China has two related policy priorities: Obtain more sources of energy, and gain a foothold in the Arctic, which is rich in natural resources. So, it comes as no surprise that Beijing is rumored to be interested in a piece of private property on a Norwegian Arctic archipelago that's been put up for sale.
The property, Austre Adventfjord— a vast 217-square kilometer swathe of Norway's Svalbard Islands—has been placed on the international real estate market by industrialist Henning Horn and his two sisters. According to a report in the Norwegian newspaper VG, the family decided to sell the land after a falling out with Store Norske, the Norwegian mining giant, which formerly operated the coal mines on the property. There's still an estimated 20 million tons of coal buried there, which could sustain mining for an additional 20 years, given today's technology and coal prices.
Willy Østreng, a policy expert and incumbent president of the Norwegian Scientific Academy for Polar Research, believes that Beijing would be a likely buyer.
"China is in constant search of coal and other natural resources, and more importantly, by purchasing this property, they can use Svalbard as a platform for a long-term play on the Arctic Ocean Basin," he says.
Although no part of China actually touches the Arctic, Chinese scholars routinely describe their country as a "near-Arctic" state, and Rear Admiral Yin Zhuo has argued that the "Arctic belongs to all the people around the world, as no nation has sovereignty over it… China must play an indispensable role in Arctic exploration as we have one-fifth of the world's population."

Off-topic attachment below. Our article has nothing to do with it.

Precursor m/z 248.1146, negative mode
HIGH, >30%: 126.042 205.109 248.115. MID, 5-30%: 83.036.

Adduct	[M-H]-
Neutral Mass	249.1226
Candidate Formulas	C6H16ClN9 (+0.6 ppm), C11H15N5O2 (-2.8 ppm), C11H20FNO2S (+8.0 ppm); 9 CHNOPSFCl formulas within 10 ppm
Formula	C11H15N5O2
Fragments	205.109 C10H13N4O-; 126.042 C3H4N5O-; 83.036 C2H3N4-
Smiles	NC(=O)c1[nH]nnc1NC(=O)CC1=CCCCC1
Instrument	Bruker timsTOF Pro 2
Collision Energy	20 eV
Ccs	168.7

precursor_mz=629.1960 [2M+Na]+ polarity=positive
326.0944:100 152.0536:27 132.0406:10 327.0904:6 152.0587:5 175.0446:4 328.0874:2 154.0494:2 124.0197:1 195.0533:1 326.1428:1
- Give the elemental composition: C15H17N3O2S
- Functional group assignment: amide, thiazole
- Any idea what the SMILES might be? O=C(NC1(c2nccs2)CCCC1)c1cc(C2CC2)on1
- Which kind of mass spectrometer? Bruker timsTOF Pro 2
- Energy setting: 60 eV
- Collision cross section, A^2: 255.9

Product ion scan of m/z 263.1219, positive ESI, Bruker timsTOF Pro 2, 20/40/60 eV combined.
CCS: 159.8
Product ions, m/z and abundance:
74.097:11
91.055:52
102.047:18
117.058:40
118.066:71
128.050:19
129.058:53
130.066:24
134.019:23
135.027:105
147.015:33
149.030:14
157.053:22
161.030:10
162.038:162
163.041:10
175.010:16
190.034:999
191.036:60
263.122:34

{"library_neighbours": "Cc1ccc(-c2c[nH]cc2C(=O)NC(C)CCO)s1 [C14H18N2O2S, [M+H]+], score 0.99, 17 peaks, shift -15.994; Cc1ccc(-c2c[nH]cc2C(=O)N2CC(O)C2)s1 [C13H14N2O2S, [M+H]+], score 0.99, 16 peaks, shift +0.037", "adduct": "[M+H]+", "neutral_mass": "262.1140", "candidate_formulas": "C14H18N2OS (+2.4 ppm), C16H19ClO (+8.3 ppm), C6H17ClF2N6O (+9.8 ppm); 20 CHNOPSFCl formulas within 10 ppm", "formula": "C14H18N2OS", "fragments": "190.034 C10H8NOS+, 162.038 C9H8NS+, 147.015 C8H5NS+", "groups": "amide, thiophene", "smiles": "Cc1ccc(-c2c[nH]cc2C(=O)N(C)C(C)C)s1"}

Elizabeth Economy, a senior fellow and director for Asia studies at the Council on Foreign Relations, explains why China has taken such a northward interest:
First, of course, the region is rich in resources: oil and gas, fish, and minerals among them. According to one estimate, the region holds one-third of the world's natural gas reserves.
China is also interested in the Arctic for trade reasons. As the climate changes and the Arctic ice melts, three new trade routes may open up that will dramatically reduce cargo transport time and help avoid the security challenges of traditional routes such as the Strait of Malacca.
In addition, Chinese scholars have made clear their desire to play a significant role in mapping out the climatic changes in the Arctic…Climate change is having a profound impact on China, and Beijing has established a polar research center and has plans to launch three research expeditions to the Arctic in 2015.
At the same time, China's Arctic play is part of its broader global diplomacy and desire to engage in a wide range of regional organizations to advance its strategic and trade interests. That means that China wants a seat at the table. In 2013, China and India both attained permanent observer status in the Arctic Council, the region's governing body.
In other words, keep watching the real estate market in Norway.